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The new Nokia 3310 launches in the UK on May 24th

The reborn Nokia 3310 is almost upon us. The pint-sized handset, developed by Finnish startup HMD Global, will be available in the UK from May 24th for £49.99 unlocked. For many, that’s impulse purchase territory — which is fitting, given it’s always been pitched as a cheap, ‘ready for the beach or a rowdy music festival’ backup phone. If you need a reminder, the device runs on the Nokia Series 30+ operating system, putting it somewhere between a feature phone and a smartphone. It runs Snake (of course) and a few other basic apps, but otherwise functionality is intentionally limited. Really, you’re buying it for the nostalgia.

If you owned the original, there’s a lot to like here. The plastic shell and bright colours are a welcome throwback to Nokia’s heyday. It might be smaller and thinner than its predecessor, but the numbered keys and greyish-white accent remain. There is, however, a 2.4-inch colour screen now (gosh!) and even a camera, though at 2 megapixels we doubt it’ll be much use. Still, with a standby time of 31 days, who cares? It’s supposed to be different from the usual Android fare. Of course, the phone is a marketing stunt designed to raise awareness of HMD’s other devices. Even with this knowledge, however, I can’t help but admire its retro looks.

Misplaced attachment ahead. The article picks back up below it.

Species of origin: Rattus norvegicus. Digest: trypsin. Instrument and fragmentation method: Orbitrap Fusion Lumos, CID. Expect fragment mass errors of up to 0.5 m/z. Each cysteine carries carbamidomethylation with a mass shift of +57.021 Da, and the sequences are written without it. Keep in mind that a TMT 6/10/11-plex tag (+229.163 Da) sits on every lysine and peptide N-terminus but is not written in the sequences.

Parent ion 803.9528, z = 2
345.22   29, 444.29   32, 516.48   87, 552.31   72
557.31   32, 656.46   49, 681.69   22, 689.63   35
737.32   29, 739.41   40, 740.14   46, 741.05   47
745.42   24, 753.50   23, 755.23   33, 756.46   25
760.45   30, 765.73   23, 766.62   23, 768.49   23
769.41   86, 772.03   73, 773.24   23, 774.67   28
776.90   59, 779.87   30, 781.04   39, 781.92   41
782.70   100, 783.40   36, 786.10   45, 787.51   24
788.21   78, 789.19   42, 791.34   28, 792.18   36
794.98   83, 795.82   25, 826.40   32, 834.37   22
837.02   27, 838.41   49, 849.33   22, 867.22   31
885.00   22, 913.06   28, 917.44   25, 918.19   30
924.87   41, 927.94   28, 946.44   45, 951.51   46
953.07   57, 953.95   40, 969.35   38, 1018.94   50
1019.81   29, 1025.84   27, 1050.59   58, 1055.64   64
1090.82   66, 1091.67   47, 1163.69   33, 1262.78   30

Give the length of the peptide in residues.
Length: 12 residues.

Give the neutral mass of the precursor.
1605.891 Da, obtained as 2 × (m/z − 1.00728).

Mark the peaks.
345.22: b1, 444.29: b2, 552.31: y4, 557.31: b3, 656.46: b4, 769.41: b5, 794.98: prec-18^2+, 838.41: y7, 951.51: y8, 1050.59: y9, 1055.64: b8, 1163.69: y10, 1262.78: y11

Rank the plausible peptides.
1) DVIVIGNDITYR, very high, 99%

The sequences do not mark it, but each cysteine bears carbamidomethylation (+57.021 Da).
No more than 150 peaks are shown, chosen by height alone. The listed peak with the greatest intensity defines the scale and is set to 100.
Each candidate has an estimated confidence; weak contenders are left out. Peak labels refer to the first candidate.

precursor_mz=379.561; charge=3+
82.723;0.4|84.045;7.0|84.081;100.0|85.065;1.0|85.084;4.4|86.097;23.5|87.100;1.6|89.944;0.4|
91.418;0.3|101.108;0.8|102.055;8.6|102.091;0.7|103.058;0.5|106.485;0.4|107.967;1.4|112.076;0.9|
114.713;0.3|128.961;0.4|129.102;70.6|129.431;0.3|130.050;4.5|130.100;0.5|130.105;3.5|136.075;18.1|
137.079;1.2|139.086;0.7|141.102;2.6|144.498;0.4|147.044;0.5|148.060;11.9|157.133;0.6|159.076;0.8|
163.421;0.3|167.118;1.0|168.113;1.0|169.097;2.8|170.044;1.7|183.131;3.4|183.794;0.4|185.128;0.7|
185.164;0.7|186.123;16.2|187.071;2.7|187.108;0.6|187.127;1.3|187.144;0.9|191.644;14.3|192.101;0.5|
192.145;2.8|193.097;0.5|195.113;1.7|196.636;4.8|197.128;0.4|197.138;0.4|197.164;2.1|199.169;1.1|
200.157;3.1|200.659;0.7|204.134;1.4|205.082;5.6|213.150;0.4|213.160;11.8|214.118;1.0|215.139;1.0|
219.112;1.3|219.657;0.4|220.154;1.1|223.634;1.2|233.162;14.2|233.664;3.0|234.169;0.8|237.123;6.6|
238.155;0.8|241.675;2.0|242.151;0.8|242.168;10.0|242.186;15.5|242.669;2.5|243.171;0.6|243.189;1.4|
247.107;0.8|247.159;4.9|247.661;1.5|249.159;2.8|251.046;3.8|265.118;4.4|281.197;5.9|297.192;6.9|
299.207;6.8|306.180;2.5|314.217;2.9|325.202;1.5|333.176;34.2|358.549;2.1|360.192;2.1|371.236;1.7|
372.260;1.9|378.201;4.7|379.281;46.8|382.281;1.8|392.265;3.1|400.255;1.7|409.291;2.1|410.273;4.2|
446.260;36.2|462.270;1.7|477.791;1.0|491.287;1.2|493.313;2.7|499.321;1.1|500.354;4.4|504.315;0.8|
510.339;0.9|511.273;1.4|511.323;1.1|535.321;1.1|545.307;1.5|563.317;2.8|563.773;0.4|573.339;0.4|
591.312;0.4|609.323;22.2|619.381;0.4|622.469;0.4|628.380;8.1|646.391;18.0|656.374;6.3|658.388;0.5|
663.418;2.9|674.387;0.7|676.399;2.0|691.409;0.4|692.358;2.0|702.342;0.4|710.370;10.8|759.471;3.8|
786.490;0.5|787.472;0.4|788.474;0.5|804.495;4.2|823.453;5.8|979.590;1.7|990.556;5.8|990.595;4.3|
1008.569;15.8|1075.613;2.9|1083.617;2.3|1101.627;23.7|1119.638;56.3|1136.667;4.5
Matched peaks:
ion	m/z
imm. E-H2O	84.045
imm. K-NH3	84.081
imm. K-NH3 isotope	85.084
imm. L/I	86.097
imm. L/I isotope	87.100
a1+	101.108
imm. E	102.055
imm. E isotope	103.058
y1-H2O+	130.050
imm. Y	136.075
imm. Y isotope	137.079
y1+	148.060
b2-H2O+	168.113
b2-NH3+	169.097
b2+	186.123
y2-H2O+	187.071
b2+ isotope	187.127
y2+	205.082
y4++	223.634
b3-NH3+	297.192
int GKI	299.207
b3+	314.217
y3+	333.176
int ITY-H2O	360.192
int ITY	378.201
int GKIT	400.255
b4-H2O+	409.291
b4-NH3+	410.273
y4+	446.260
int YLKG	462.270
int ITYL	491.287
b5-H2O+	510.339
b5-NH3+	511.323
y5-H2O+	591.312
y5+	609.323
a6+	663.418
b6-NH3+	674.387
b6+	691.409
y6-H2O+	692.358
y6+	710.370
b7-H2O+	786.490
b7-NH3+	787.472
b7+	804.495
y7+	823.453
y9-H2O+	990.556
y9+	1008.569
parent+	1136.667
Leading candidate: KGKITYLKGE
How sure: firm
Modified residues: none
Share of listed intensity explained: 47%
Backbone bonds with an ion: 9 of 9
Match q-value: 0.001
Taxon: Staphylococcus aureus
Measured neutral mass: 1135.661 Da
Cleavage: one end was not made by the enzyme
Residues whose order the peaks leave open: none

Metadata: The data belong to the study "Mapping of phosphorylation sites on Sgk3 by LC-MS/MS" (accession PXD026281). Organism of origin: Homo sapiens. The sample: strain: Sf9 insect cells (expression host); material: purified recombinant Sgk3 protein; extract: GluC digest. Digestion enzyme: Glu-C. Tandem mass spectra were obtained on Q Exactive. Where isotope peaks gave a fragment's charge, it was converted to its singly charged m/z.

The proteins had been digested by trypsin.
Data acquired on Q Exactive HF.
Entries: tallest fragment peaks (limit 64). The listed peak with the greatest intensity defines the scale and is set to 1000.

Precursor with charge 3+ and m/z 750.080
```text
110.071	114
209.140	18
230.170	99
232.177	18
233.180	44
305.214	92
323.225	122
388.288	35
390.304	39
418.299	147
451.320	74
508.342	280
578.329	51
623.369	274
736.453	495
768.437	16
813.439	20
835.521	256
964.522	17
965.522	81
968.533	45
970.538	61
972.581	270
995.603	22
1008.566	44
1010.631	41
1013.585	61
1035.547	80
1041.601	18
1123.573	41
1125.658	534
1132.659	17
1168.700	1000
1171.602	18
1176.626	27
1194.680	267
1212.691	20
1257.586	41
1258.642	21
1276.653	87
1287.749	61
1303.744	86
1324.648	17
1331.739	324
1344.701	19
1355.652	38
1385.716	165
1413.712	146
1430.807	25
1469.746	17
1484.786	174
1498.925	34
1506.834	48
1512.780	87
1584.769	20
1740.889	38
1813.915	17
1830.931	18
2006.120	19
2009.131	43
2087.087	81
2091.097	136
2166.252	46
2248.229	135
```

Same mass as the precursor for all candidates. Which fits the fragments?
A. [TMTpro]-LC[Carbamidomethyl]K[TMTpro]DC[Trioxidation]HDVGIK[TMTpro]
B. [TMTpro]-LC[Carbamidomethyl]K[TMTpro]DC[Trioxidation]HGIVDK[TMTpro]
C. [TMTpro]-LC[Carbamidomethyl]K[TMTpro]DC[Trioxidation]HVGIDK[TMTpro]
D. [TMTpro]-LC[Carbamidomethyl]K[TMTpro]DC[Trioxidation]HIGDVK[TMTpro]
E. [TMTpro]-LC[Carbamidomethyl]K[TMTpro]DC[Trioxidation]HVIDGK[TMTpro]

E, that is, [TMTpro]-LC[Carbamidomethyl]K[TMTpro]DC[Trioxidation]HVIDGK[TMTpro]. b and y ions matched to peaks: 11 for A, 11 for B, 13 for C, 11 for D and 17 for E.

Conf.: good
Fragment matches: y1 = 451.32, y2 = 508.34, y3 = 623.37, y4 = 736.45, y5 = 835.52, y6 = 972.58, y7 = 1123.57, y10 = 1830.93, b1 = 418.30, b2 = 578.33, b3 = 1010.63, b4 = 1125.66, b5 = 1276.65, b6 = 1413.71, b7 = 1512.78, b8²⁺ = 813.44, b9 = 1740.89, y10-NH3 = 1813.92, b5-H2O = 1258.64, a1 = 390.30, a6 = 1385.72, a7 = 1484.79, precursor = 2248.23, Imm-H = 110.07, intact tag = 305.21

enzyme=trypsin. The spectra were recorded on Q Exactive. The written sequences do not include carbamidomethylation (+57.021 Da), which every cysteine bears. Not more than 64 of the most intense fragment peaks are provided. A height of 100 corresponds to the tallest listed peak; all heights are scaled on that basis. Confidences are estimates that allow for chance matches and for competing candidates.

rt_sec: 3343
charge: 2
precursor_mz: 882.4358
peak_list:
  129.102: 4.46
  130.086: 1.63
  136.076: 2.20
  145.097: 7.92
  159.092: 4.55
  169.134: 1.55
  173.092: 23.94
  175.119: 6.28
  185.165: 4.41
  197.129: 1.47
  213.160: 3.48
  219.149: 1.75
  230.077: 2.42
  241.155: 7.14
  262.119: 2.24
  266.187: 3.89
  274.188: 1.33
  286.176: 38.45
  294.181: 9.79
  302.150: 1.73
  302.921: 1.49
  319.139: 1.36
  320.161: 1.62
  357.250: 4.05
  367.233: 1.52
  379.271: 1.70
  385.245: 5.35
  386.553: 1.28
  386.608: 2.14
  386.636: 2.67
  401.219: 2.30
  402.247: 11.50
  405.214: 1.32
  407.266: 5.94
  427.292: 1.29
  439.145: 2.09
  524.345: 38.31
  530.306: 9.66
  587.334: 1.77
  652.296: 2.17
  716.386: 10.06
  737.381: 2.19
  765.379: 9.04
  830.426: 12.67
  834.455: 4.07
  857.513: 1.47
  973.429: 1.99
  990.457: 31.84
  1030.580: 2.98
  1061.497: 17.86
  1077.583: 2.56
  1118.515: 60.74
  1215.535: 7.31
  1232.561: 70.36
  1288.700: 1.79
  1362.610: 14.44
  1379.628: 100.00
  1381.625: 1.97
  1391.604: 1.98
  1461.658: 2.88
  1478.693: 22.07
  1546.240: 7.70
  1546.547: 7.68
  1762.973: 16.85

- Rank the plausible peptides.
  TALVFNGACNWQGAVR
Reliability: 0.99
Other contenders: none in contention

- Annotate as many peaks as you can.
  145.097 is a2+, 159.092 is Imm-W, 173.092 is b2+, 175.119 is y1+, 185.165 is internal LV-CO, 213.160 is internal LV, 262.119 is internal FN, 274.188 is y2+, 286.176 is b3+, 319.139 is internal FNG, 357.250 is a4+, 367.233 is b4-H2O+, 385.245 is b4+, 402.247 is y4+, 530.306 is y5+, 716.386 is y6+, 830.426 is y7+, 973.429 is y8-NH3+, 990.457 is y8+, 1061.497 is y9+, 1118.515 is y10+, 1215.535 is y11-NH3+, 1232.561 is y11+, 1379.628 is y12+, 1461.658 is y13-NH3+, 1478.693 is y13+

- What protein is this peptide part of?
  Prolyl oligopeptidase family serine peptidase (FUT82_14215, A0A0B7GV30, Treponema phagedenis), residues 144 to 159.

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Ms. A. C. Kennedy
My name is Ms A C Kennedy and I am a Health practitioner and Consultant by day and a serial blogger by night. I luv family, life and learning new things. I especially luv learning how to improve my business. I also luv helping and sharing my information with others. Don't forget to ask me anything!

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A Microsoft spokesperson told Ars Technica that the Keeper team had patched the exploit (in response to Ormandy's private disclosure), so it shouldn't be an issue if your software is up to date. Also, you were only exposed if you enabled the plugin.

However, the very existence of the hole has still raised a concern: are Microsoft's security tests as thorough for third-party apps as its own software? The company has declined to comment, but that kind of screening may prove crucial if Microsoft is going to maintain the trust of Windows users. It doesn't matter how secure Microsoft's code is if a bundled app undermines everything.

Source: Monorail, Tavis Ormandy (Twitter)